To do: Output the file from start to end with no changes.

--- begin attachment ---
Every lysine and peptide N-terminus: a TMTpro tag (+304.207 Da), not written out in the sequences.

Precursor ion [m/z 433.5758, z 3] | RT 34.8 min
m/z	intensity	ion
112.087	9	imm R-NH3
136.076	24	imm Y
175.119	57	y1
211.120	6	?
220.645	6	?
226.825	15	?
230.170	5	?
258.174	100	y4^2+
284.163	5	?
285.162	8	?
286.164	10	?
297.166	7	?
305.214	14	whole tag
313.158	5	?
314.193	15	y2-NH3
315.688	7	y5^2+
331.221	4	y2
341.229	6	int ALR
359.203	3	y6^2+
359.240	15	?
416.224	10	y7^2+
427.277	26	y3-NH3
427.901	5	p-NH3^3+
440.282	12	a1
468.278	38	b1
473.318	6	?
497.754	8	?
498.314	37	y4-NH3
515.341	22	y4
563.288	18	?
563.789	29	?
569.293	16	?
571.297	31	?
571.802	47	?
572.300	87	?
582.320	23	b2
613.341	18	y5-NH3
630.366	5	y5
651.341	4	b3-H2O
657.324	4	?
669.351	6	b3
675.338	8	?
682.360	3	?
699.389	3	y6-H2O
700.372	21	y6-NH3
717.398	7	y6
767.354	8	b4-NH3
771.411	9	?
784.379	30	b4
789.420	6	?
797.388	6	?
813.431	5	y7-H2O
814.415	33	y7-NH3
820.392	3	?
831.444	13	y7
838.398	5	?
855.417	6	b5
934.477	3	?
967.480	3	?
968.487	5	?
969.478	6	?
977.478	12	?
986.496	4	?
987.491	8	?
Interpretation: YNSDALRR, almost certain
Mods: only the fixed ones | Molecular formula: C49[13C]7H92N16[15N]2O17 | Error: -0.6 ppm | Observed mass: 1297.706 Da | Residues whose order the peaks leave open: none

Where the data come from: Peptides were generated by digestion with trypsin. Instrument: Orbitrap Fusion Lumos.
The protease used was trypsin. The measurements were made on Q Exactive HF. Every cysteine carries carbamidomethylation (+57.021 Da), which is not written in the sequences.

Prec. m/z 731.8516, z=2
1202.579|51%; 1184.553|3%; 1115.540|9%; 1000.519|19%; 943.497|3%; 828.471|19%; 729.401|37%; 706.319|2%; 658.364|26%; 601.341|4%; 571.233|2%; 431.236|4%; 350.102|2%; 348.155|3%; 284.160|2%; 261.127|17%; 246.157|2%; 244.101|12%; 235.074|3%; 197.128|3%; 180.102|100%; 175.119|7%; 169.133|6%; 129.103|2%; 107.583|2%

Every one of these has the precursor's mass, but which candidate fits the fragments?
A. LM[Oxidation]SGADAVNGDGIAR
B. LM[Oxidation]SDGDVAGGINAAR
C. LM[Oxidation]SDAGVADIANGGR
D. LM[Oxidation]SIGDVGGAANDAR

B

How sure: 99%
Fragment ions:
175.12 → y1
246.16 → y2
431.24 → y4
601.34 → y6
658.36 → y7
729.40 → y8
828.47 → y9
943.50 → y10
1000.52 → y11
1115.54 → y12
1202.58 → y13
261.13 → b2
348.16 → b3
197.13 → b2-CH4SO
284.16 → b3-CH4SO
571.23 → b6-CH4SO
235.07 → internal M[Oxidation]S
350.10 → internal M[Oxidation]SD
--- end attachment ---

Every lysine and peptide N-terminus: a TMTpro tag (+304.207 Da), not written out in the sequences.

Precursor ion [m/z 433.5758, z 3] | RT 34.8 min
m/z	intensity	ion
112.087	9	imm R-NH3
136.076	24	imm Y
175.119	57	y1
211.120	6	?
220.645	6	?
226.825	15	?
230.170	5	?
258.174	100	y4^2+
284.163	5	?
285.162	8	?
286.164	10	?
297.166	7	?
305.214	14	whole tag
313.158	5	?
314.193	15	y2-NH3
315.688	7	y5^2+
331.221	4	y2
341.229	6	int ALR
359.203	3	y6^2+
359.240	15	?
416.224	10	y7^2+
427.277	26	y3-NH3
427.901	5	p-NH3^3+
440.282	12	a1
468.278	38	b1
473.318	6	?
497.754	8	?
498.314	37	y4-NH3
515.341	22	y4
563.288	18	?
563.789	29	?
569.293	16	?
571.297	31	?
571.802	47	?
572.300	87	?
582.320	23	b2
613.341	18	y5-NH3
630.366	5	y5
651.341	4	b3-H2O
657.324	4	?
669.351	6	b3
675.338	8	?
682.360	3	?
699.389	3	y6-H2O
700.372	21	y6-NH3
717.398	7	y6
767.354	8	b4-NH3
771.411	9	?
784.379	30	b4
789.420	6	?
797.388	6	?
813.431	5	y7-H2O
814.415	33	y7-NH3
820.392	3	?
831.444	13	y7
838.398	5	?
855.417	6	b5
934.477	3	?
967.480	3	?
968.487	5	?
969.478	6	?
977.478	12	?
986.496	4	?
987.491	8	?
Interpretation: YNSDALRR, almost certain
Mods: only the fixed ones | Molecular formula: C49[13C]7H92N16[15N]2O17 | Error: -0.6 ppm | Observed mass: 1297.706 Da | Residues whose order the peaks leave open: none

Where the data come from: Peptides were generated by digestion with trypsin. Instrument: Orbitrap Fusion Lumos.
The protease used was trypsin. The measurements were made on Q Exactive HF. Every cysteine carries carbamidomethylation (+57.021 Da), which is not written in the sequences.

Prec. m/z 731.8516, z=2
1202.579|51%; 1184.553|3%; 1115.540|9%; 1000.519|19%; 943.497|3%; 828.471|19%; 729.401|37%; 706.319|2%; 658.364|26%; 601.341|4%; 571.233|2%; 431.236|4%; 350.102|2%; 348.155|3%; 284.160|2%; 261.127|17%; 246.157|2%; 244.101|12%; 235.074|3%; 197.128|3%; 180.102|100%; 175.119|7%; 169.133|6%; 129.103|2%; 107.583|2%

Every one of these has the precursor's mass, but which candidate fits the fragments?
A. LM[Oxidation]SGADAVNGDGIAR
B. LM[Oxidation]SDGDVAGGINAAR
C. LM[Oxidation]SDAGVADIANGGR
D. LM[Oxidation]SIGDVGGAANDAR

B

How sure: 99%
Fragment ions:
175.12 → y1
246.16 → y2
431.24 → y4
601.34 → y6
658.36 → y7
729.40 → y8
828.47 → y9
943.50 → y10
1000.52 → y11
1115.54 → y12
1202.58 → y13
261.13 → b2
348.16 → b3
197.13 → b2-CH4SO
284.16 → b3-CH4SO
571.23 → b6-CH4SO
235.07 → internal M[Oxidation]S
350.10 → internal M[Oxidation]SD